My strategy for this complex scheme is stating the time-difference, i.e. the number of beats from the 60-pulse, by drawing horizontal rules and just counting.

So from limb-to-limb action, no matter which one, you can code the required number of 60-pulses for 1 measure as either:

  • 10 - 2 - 3 - 5 - 4 - 6
  • and reverse (mirrored)


  • Tatikidatum tatikidatum - Taka - Taketi - Tatikidatum - Takademi - Taketi taketi
  • and reverse (mirrored)

Practical considerations

After assigning your limbs to 3, 4, 5 and 6, practice each one individually first. It may feel nasty with a 60-pulse, but ...

So for limb 6 your counting from hit to hit with said limb is simply:

  • Tatikidatum tatikidatum
  • Taka taketi tatikidatum
  • Takademi taketi taketi
  • and reverse (mirrored)

While for limb 5 it's from hit to hit:

  • Tatikidatum tatikidatum taka
  • Taketi tatikidatum takademi
  • Taketi taketi
  • and reverse (mirrored)

For limb 4 it's:

  • Tatikidatum tatikidatum taka taketi
  • Tatikidatum takademi taketi taketi
  • and reverse (mirrored)

And finally for limb 3 it's:

  • Tatikidatum tatikidatum taka taketi tatikidatum
  • takademi taketi taketi AND directly reverse (mirrored)

(unless I made a minor typo; but you get the idea).

Next try pairs of 2 with this kanokol-story, e.g.:

  • 6 vs 5
  • 4 vs 5
  • 3 vs 6 etc.

Then pairs of 3, finally the whole thing.


Does it have to be that complicated?

Now, the complexity comes from the requirement, which leads to a 60-pulse, i.e. subdividing each measure into 60 equally slices of time.

The story "told" by kanokol IS always the same, resulting in a robust and precise timing. Only each limb has to learn, at which point in the story it's time for noise, i.e. a hit.

If you are better in recalling numbers, just remember the ones under the horizontal rules in the table and make each limb wake up and hit when it's its turn.


The alternative is to do without counting, except for counting 4/4 by 1-2-3-4.

Technically polyrhythms are beats produced by oscillators running at different frequencies. So with or without counting in the end your limbs have to run on

  • 3 * f0 (e.g. high tom)
  • 4 * f0 (e.g. kick drum)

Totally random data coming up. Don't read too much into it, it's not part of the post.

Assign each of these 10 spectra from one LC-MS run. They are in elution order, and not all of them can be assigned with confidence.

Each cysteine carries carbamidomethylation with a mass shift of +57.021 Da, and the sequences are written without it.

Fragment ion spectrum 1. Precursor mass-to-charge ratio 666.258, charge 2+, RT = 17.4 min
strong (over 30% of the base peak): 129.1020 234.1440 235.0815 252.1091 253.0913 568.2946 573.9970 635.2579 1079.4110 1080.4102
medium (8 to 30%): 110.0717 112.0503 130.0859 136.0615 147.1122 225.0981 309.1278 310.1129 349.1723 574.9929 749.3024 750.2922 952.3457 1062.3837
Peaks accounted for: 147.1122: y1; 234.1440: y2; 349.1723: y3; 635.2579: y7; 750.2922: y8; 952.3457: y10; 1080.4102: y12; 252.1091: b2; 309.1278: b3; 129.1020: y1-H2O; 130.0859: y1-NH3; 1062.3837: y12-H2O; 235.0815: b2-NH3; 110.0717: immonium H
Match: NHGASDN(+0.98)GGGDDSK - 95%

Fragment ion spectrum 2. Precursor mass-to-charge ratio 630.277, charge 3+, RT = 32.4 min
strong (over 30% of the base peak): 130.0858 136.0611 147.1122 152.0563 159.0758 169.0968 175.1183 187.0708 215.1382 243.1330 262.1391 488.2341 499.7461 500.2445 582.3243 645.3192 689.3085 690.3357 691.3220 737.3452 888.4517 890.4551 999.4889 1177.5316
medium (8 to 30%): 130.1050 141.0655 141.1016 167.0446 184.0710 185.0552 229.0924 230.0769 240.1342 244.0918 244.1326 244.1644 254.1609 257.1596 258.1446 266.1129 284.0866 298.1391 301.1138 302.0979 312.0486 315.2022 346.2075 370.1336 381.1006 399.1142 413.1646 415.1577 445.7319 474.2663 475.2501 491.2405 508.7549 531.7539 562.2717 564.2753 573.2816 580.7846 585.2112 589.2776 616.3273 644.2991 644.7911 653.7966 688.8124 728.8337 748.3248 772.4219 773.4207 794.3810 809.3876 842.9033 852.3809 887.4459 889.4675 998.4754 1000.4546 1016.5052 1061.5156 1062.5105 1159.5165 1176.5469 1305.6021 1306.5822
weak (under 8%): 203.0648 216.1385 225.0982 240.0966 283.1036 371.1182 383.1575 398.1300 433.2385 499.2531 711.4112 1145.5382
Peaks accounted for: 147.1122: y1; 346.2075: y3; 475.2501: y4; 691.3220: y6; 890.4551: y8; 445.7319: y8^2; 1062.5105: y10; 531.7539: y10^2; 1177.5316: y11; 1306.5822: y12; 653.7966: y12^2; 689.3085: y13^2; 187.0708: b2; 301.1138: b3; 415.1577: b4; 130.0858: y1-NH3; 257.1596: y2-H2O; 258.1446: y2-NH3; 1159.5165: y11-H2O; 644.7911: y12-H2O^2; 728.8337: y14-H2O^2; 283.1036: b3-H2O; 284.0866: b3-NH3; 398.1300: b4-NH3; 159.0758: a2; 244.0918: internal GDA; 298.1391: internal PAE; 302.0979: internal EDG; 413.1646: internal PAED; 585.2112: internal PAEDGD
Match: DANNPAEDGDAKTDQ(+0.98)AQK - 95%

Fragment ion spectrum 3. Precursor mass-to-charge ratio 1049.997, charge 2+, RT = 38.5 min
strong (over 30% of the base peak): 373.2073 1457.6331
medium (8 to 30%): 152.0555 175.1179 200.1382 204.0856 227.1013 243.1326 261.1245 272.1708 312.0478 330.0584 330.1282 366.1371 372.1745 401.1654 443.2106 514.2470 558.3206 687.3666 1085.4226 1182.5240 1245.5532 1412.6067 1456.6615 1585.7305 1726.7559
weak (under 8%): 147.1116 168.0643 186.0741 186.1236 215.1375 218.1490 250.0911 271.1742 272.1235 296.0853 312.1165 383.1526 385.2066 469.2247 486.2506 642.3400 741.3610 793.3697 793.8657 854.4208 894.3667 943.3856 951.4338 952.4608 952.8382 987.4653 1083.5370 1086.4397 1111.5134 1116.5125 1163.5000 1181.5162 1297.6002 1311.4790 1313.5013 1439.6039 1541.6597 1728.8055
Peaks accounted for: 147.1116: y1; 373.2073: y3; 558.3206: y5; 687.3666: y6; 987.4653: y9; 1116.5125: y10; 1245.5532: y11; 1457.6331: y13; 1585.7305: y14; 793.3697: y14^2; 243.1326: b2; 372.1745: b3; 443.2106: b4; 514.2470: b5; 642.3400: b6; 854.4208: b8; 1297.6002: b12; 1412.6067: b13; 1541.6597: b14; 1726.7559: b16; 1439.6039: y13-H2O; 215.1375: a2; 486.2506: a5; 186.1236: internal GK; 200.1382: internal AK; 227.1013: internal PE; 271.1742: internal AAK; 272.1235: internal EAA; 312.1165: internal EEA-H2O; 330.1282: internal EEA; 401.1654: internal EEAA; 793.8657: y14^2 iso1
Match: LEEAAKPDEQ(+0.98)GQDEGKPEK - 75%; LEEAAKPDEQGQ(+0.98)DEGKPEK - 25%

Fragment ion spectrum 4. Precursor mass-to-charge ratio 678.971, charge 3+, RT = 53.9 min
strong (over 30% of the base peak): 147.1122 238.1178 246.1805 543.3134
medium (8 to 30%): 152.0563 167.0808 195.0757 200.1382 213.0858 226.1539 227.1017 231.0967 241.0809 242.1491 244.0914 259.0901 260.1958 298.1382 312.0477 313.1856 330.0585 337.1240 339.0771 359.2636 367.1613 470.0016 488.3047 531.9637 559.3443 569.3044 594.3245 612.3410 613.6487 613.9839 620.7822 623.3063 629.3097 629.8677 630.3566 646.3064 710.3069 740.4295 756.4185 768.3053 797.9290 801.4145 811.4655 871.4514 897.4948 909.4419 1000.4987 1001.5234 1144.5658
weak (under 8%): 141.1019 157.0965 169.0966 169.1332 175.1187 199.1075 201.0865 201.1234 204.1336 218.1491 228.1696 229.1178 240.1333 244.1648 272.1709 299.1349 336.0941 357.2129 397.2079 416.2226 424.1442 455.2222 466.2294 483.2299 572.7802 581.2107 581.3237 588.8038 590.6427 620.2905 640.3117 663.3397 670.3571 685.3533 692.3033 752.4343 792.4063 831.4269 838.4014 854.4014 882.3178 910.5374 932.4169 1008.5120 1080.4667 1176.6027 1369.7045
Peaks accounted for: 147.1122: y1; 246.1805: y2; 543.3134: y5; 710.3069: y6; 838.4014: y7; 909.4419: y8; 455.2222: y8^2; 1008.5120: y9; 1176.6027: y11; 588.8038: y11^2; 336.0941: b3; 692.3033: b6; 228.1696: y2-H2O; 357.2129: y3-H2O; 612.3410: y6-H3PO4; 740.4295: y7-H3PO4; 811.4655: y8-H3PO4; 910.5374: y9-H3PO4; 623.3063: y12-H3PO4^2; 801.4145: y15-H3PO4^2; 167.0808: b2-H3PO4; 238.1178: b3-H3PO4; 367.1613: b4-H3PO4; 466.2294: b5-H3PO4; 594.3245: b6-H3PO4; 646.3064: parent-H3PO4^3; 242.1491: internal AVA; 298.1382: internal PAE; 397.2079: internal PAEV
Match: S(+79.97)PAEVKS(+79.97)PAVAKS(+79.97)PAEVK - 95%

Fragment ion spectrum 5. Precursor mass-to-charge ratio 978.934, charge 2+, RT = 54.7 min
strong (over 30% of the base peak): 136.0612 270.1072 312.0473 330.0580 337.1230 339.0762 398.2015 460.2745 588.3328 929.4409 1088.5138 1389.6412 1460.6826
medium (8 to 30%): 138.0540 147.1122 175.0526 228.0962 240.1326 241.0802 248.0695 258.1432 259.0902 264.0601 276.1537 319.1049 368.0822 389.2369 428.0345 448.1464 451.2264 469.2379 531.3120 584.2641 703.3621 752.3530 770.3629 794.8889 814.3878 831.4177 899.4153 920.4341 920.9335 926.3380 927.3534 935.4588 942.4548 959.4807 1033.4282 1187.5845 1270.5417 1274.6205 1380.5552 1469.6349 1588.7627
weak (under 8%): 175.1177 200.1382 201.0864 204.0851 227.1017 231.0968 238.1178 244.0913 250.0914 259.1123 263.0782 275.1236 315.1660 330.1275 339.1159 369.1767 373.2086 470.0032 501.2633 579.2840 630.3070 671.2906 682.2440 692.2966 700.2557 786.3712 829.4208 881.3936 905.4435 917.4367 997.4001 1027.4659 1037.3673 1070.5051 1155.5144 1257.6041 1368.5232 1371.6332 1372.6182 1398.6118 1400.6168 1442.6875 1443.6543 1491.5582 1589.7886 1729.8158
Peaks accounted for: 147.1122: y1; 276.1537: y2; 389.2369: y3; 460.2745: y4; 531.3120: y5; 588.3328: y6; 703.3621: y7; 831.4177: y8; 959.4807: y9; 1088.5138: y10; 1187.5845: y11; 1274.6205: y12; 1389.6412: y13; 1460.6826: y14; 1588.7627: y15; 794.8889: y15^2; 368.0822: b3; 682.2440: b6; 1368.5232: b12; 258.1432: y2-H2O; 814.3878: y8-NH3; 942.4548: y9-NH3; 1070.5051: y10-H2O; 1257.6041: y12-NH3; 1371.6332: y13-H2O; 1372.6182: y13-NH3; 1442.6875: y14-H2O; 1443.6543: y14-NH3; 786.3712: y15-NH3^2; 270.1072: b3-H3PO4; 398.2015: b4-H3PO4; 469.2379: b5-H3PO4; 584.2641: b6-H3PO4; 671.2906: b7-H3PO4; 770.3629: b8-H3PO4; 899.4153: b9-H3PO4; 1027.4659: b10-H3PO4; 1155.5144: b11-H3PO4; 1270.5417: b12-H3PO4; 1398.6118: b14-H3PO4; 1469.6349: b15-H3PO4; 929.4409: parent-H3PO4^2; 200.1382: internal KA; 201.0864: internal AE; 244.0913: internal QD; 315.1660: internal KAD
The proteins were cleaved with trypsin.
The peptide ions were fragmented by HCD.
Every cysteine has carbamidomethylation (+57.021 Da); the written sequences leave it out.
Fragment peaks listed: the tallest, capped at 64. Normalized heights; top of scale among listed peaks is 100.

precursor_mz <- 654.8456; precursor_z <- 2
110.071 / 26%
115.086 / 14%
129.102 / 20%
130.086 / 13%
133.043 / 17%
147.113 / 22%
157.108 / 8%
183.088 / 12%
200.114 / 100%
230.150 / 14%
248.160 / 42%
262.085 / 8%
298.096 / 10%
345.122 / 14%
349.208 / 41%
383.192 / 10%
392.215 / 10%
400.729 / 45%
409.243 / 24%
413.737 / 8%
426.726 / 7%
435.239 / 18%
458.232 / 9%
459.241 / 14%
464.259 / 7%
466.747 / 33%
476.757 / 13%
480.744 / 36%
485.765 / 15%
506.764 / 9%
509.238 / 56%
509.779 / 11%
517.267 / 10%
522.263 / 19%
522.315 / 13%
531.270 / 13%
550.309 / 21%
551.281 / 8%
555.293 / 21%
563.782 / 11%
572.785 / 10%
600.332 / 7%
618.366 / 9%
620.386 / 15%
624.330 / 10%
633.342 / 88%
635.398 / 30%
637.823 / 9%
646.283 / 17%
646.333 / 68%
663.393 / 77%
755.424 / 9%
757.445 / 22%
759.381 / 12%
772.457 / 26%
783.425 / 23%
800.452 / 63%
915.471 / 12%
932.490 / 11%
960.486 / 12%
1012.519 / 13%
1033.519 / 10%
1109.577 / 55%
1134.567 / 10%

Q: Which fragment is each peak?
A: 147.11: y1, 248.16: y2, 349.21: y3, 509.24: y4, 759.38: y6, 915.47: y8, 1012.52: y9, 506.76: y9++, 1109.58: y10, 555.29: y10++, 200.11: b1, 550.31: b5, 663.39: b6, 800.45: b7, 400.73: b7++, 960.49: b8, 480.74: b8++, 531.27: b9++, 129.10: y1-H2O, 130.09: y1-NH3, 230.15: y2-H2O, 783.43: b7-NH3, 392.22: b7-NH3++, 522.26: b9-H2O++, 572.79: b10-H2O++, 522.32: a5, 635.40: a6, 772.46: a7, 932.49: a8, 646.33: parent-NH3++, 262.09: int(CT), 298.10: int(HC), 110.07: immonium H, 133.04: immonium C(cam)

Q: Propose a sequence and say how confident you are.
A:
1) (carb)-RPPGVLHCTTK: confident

• 5 * f0 (e.g. snare)
  • 6 * f0 (e.g. hihat foot)

Train that and the polyrhythmic beating follows automatically, well, ideally spoken.

Where to find more

"Indian rhythm for the drumset", by Pete Lockett, Hudson Music

The bounce metronome lets you hear 3 (not 4, unfortunately) voices running at different frequencies, online. Suggestion: assign 4 at 60 BPM to the leftmost. Stop and restart to hear the first hit (all together). Unmute, play beeps. Try 4:5:6, 4:3:6 and so on.

Audio simulation

How will it look like, how will it sound on the drum set?

Unfortunately DAWs etc. won't provide subdivisions of 60. I.e. they seem to stick to dividing by 2, 4, ... 32, 3, ..., but not by 5, 6 or even 60. I wasn't sure, if programs like Musescore will play Johns notation correctly.

So as a trick I used LMMS, beat-editor, to generate 4:6:3:5 :

  • kick drum 60 BPM (limb 4)
  • hihat 90 BPM (limb 6)
  • tom 45 BPM (limb 3)
  • snare 75 BPM (limb 5)

Now you can see Johns colored sketch in terms of audio signals after importing into Audacity. The highlighted section is just one measure, and can be played back as a loop. The final screenshot shows 1 measure of this 3:4:5:6 polyrhythm after mix-down into 1 track. It ends at 4:000 seconds, and shows just a little portion from the next measures start. (Note the symmetry of this polyrhythm, when starting in the middle at 2 s and moving left and right simultaneously.)

audio simulation

mixed down